I was formerly the lead engineer for LimeWire, where I worked for 4 years before leaving to work on LittleShoot, a p2p browser plugin and integrated web site that is, well, just really cool. It’s based on open protocols like SIP, STUN, and ICE, but it also seamlessly integrates various disparate parts of the web, giving you access to YouTube, Flickr, and iMeem alongside p2p content sources. It also allows any site to seamlessly integrate p2p, offloading Flash videos to LittleShoot’s P2P CDN without the user ever knowing, for example. It’s like BitTorrent on steroids with a bit of RedSwoosh, YouTube, and Flash thrown in. It’s hard to fully describe the user experience, so you should just take it for a spin.
You might be curious about the origins of the name “Route 183.” I was born in Austin, TX, where my Dad still lives. Our place is in East Austin, which, if you know Austin at all, is on “the bad side of the tracks.” Route 183 is a highway on the eastern side of East Austin – the bad side of the bad side of the tracks. That’s where my parents, Daria Fisk and Pliny Fisk III, started the Center for Maximum Potential Building Systems, an organization devoted to pushing the limits of sustainable, community-based architecture for the last 30 years. The work at “The Center” tests the limits of what’s possible in sustainable living while literally resting on the edge of the map. This spirit of innovation and experimentation is what the road Route 183 has come to symbolize for me. There’s nothing glamorous about Route 183. In fact, it’s one of the uglier roads you’ll encounter. That’s only fitting, though, as things usually break and are endlessly frustrating when you try new stuff, but that’s part of the fun.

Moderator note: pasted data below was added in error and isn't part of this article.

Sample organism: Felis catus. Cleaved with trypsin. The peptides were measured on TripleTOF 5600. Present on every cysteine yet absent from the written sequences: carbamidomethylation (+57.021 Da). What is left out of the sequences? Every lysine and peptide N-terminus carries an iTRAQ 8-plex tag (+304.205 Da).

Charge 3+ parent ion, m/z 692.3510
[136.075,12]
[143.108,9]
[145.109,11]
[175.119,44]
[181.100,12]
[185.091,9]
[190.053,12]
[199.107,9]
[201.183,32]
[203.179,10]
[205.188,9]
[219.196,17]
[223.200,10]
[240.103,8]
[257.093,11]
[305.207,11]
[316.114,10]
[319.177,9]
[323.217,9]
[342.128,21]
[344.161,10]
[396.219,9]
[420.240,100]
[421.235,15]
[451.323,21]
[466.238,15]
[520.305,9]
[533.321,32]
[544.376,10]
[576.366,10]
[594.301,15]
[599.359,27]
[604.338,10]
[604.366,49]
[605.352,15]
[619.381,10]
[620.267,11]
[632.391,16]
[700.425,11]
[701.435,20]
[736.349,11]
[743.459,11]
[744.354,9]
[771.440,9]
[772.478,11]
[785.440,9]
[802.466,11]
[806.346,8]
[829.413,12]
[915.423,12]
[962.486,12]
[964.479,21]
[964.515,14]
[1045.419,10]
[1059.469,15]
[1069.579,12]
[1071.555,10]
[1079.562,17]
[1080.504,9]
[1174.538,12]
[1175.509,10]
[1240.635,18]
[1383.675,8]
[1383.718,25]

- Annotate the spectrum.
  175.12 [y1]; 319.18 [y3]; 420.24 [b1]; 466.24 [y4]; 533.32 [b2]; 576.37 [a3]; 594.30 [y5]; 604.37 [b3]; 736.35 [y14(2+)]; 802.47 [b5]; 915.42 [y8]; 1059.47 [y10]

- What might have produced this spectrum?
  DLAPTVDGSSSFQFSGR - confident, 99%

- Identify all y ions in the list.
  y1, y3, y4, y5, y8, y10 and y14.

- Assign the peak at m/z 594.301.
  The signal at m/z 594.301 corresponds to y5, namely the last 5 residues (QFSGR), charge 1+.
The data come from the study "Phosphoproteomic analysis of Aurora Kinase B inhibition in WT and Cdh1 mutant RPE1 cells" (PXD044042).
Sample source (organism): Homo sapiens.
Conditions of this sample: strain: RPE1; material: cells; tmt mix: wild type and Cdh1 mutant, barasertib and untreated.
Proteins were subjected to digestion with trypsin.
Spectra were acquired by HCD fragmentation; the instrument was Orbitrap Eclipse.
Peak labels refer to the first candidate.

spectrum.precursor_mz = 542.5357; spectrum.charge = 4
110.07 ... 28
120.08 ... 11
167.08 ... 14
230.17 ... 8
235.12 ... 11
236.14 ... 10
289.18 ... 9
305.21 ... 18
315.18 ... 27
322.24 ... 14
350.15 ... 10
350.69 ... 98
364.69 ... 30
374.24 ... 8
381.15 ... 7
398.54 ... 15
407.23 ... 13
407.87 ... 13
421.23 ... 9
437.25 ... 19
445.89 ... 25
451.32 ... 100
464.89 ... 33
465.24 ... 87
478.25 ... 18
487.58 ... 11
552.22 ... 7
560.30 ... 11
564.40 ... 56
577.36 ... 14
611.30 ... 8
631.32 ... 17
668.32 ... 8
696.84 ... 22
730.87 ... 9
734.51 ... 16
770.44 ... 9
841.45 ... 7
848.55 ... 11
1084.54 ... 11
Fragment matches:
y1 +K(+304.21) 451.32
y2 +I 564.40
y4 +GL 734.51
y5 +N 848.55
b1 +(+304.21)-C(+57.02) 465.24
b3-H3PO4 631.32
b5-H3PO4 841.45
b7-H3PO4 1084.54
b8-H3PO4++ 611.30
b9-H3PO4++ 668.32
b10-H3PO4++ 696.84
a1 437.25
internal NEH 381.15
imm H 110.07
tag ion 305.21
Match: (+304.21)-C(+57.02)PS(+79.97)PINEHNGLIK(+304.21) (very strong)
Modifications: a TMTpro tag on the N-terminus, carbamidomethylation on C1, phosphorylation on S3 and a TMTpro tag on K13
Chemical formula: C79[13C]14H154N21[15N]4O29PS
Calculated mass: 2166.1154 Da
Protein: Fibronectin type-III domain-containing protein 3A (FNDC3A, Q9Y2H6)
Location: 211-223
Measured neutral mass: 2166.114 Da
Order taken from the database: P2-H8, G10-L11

I recently moved to Los Angeles after 8 years in my beloved NYC. It’s warmer here.